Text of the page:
Right now, the snowpack is at 53 percent of its normal volume after two warm and dry months to start the year. It is a remarkable decline, considering that the snowpack started 2020 at 90 percent of its historical average, as The Guardian reported.
"Those numbers are going to continue to go down," said Swain. "I would guess that the 1 March number is going to be less than 50 percent."
The National Oceanic and Atmospheric Administration (NOAA) Climate Prediction Center forecast that the drier-than-average conditions may last through April.
NOAA said Northern California will continue deeper into drought through the end of April, citing that the "persistent high pressure over the North Pacific Ocean is expected to continue, diverting storm systems to the north and south and away from California and parts of the Southwest," as The Weather Channel reported.
As the climate crisis escalates and the world continues to heat up, California should expect to see water drawn out of its ecosystem, making the state warmer and drier. Increased heat will lead to further loss of snow, both as less falls and as more of it melts quickly, according to The Guardian.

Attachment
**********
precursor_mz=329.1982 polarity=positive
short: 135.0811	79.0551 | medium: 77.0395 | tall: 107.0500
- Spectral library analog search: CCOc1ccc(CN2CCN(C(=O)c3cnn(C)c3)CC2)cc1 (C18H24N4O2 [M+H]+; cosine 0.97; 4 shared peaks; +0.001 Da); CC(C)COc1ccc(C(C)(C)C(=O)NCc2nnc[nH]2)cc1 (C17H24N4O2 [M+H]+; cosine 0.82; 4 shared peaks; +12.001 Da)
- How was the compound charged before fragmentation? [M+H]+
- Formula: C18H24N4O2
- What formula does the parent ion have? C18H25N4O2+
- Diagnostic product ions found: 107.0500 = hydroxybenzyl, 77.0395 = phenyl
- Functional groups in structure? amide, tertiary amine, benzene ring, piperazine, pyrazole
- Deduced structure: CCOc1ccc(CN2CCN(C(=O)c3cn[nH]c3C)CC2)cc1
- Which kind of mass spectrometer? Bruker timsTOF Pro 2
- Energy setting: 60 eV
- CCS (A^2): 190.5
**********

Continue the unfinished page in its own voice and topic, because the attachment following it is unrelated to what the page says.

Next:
"We aren't going to necessarily see less rain, it's just that that rain goes less far. That's a future where the flood risk extends, with bigger wetter storms in a warming world," said Swain, as The Guardian reported.
The Guardian noted that while California's reservoirs are currently near capacity, the more immediate impact of the warm, dry winter will be how it raises the fire danger as trees and grasslands dry out.
"The plants and the forests don't benefit from the water storage reservoirs," said Swain, as The Mercury News reported. "If conditions remain very dry heading into summer, the landscape and vegetation is definitely going to feel it this year. From a wildfire perspective, the dry years do tend to be the bad fire years, especially in Northern California."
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A warm day in winter used to be a rare and uplifting relief.
Now such days are routine reminders of climate change – all the more foreboding when they coincide with news stories about unprecedented wildfires, record-breaking "rain bombs," or the accelerated melting of polar ice sheets.
Where, then, can one turn for hope in these dark months of the year?